Tank Talks Sox: Chris Sale just had the best opening month ever for a Red Sox pitcher

His early returns surpass all Boston greats in modern era

David Tanklefsky
May 05, 2017 - 1:04 pm

No Red Sox pitcher has ever started off their Boston career with a display more dominant than Chris Sale. Including Pedro Martinez. This can't be overstated: we just witnessed the greatest first month a pitcher has ever had in Boston.

In April, Sale did something only replicated by four other pitchers in baseball history. He posted an ERA below 1.20, a WHIP (walks and hits allowed per inning) below 0.80 and a strikeout/9 innings rate above 12 for the month (minimum 30 innings pitched). The others? Clayton Kershaw, Roger Clemens, Randy Johnson and Pedro Martinez.

Through six starts (his five in April plus one May start on Tuesday night), Sale has led the majors in pitching WAR, innings pitched and strikeouts. He is K-ing an insane 37.5% of all batters he faces. 

In the last 20 years, the Red Sox have signed four top-caliber free agent pitchers: Pedro Martinez, Curt Schilling, David Price and Sale. At least out of the gate, Sale's numbers surpass them all.

Pedro in 1998 is really the best comparison to Sale this year. In '98, Martinez was 26 and coming to Boston on the heels of his first Cy Young award. He had been an established ace for four years and was a two-time All-Star. Sale is two years older than '98 Pedro and has been an established ace for five years. He's a five-time All-Star with four straight top five Cy Young finishes. Here's how they match up in their first six starts in Boston:

'17 Sale: 45.2 ip, 1.38 ERA, 8 bb, 63 k, 12.4 k/9, 0.745 whip
'98 Martinez: 43.1 ip, 2.28 ERA, 12 bb, 57k, 11.8 k/9, 0.992 whip

It's not really close. The caveat, of course, is that Pedro was working in an era where players loomed over the field juiced up like JWoww's boyfriend on Jersey Shore. Sale is pitching in an environment in which strikeout numbers are way up and ERAs are down league wide by a half-run since the peak of the steroid era.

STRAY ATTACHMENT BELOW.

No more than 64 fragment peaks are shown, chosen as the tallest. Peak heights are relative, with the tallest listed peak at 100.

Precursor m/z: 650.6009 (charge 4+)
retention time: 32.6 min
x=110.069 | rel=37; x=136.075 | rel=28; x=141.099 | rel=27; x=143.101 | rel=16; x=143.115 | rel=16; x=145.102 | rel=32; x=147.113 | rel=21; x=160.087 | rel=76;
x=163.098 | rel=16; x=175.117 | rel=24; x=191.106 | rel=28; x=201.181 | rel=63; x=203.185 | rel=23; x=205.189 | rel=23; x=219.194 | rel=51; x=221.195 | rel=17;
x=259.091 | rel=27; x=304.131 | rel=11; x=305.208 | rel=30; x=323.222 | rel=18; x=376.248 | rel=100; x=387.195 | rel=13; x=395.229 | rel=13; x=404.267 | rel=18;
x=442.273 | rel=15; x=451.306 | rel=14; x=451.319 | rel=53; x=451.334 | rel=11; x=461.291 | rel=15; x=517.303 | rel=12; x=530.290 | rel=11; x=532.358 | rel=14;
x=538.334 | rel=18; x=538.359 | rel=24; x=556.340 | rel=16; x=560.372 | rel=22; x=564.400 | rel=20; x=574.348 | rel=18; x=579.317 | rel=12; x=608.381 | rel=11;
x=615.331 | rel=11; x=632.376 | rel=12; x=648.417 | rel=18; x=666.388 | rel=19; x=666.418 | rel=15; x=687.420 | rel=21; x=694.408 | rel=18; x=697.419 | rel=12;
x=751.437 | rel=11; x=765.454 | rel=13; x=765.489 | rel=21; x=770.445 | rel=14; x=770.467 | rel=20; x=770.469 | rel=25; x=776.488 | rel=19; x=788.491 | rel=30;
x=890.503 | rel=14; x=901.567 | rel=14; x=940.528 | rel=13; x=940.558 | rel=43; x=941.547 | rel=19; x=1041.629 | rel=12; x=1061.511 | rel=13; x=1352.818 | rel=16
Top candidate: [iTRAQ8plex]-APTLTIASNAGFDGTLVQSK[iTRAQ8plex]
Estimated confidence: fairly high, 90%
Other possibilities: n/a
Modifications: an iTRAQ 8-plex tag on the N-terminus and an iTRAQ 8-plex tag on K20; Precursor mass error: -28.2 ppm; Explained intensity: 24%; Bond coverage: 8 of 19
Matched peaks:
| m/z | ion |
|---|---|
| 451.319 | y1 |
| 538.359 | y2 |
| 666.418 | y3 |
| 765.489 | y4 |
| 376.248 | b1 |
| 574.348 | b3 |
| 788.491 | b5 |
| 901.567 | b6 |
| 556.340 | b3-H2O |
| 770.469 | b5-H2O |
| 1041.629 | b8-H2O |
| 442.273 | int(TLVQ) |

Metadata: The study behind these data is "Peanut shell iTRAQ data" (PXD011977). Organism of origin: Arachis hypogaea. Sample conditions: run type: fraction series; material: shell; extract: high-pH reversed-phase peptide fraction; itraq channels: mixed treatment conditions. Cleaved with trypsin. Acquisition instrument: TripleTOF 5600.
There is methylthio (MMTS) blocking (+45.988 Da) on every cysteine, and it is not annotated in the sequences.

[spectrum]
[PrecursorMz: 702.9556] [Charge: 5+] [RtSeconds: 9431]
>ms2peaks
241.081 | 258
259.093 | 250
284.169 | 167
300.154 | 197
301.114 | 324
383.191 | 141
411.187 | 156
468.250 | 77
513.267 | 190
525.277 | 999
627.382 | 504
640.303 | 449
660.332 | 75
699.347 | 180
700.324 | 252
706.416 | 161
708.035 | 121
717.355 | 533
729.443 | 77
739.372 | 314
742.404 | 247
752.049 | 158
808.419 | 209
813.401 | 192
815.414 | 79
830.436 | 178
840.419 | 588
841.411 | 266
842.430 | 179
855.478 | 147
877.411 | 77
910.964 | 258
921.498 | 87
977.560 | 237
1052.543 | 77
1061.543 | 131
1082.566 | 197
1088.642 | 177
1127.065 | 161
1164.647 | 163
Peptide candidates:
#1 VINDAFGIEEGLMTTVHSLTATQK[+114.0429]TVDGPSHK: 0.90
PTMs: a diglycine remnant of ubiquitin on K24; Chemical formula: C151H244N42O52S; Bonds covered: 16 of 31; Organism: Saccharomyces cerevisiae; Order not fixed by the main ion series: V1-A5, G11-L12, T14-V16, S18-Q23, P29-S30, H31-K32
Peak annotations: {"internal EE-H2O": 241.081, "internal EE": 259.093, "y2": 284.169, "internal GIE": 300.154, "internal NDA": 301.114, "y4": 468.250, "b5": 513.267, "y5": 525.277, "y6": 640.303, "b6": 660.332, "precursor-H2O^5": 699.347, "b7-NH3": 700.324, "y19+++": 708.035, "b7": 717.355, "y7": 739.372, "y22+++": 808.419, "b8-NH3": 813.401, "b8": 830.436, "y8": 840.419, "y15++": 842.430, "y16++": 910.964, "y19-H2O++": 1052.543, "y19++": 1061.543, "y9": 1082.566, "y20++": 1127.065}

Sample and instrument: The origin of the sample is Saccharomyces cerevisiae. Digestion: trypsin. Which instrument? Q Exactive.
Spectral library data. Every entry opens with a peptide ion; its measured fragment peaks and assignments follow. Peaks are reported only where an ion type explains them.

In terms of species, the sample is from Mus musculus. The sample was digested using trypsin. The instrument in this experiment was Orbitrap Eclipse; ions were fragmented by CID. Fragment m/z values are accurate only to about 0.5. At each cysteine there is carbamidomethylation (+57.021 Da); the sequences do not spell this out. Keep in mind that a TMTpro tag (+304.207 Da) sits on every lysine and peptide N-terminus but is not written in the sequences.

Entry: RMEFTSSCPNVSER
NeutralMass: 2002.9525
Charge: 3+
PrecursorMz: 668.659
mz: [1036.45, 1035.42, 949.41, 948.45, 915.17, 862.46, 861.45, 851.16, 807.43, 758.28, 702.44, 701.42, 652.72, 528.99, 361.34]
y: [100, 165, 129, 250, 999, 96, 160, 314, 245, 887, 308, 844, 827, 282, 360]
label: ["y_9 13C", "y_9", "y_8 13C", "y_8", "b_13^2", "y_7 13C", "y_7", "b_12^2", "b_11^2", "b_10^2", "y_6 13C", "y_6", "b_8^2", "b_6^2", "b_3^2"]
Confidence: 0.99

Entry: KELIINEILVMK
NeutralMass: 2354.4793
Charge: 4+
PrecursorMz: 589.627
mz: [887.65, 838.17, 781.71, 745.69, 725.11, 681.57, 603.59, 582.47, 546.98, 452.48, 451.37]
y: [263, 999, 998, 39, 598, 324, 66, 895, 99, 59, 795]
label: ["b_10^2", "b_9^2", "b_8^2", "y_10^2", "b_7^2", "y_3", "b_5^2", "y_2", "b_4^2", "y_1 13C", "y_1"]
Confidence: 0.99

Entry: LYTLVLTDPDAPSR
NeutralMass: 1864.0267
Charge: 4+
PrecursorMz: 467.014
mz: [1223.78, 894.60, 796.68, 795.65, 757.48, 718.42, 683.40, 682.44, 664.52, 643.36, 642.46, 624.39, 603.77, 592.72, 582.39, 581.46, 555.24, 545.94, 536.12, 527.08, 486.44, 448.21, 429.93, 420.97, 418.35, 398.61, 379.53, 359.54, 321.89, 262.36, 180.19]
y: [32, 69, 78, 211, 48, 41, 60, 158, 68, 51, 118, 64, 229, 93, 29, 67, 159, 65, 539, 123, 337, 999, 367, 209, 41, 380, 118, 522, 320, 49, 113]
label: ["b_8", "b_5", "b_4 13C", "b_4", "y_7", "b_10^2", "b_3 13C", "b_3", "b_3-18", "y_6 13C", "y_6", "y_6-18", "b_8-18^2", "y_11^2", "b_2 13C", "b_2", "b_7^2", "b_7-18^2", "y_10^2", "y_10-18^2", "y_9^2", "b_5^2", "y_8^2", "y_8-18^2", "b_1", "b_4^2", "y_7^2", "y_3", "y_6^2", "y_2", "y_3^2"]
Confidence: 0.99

Schilling in 2004 had a good start (3.19 ERA, 45 k, 1.18 whip) but he's not close to the Pedro/Sale stratosphere. Then there's the $217 Million Dollar Man currently riding the disabled list. The start to David Price's career in Boston (6.14 ERA, 49 k, 1.28 whip) was...uninspiring to be kind.

Just for kicks, though he was a 21-year-old prospect and not an established free agent, I looked at Roger Clemens's first starts in his rookie year of 1984. Not pretty. The Rocket posted a 7.13 ERA and allowed 56 hits in 35.1 innings in his first six starts. 

So no one comes close to Sale. He joins Pedro as the only other Sox pitcher to have a month with a sub-1.2 ERA and at least 50 strikeouts. And he did it in his first month with the team.

All of this isn't to say he's going to be better than Pedro over the course of his tenure in Boston. Plus Martinez comes with intangibles that can't be overlooked. He was a tiny flame thrower who gassed all of the steroid era meatheads. Then there was his cult of personality. Sale appears to be unhumorous and is possibly a maniac. Pedro was a one-man quote machine with an insatiable appetite for practical jokes and clubhouse hijinks. Sale is not bringing a little person through the clubhouse door or having teammates tie him to a post in the dugout. Pedro broke the curse. For many fans, that means more than any statistic you could throw out.

On the mound, they are both absolute assassins. Sale may not end up being Pedro. But watching him so far is conjuring up memories of the great Dominican. That's something many of us never thought we'd see again.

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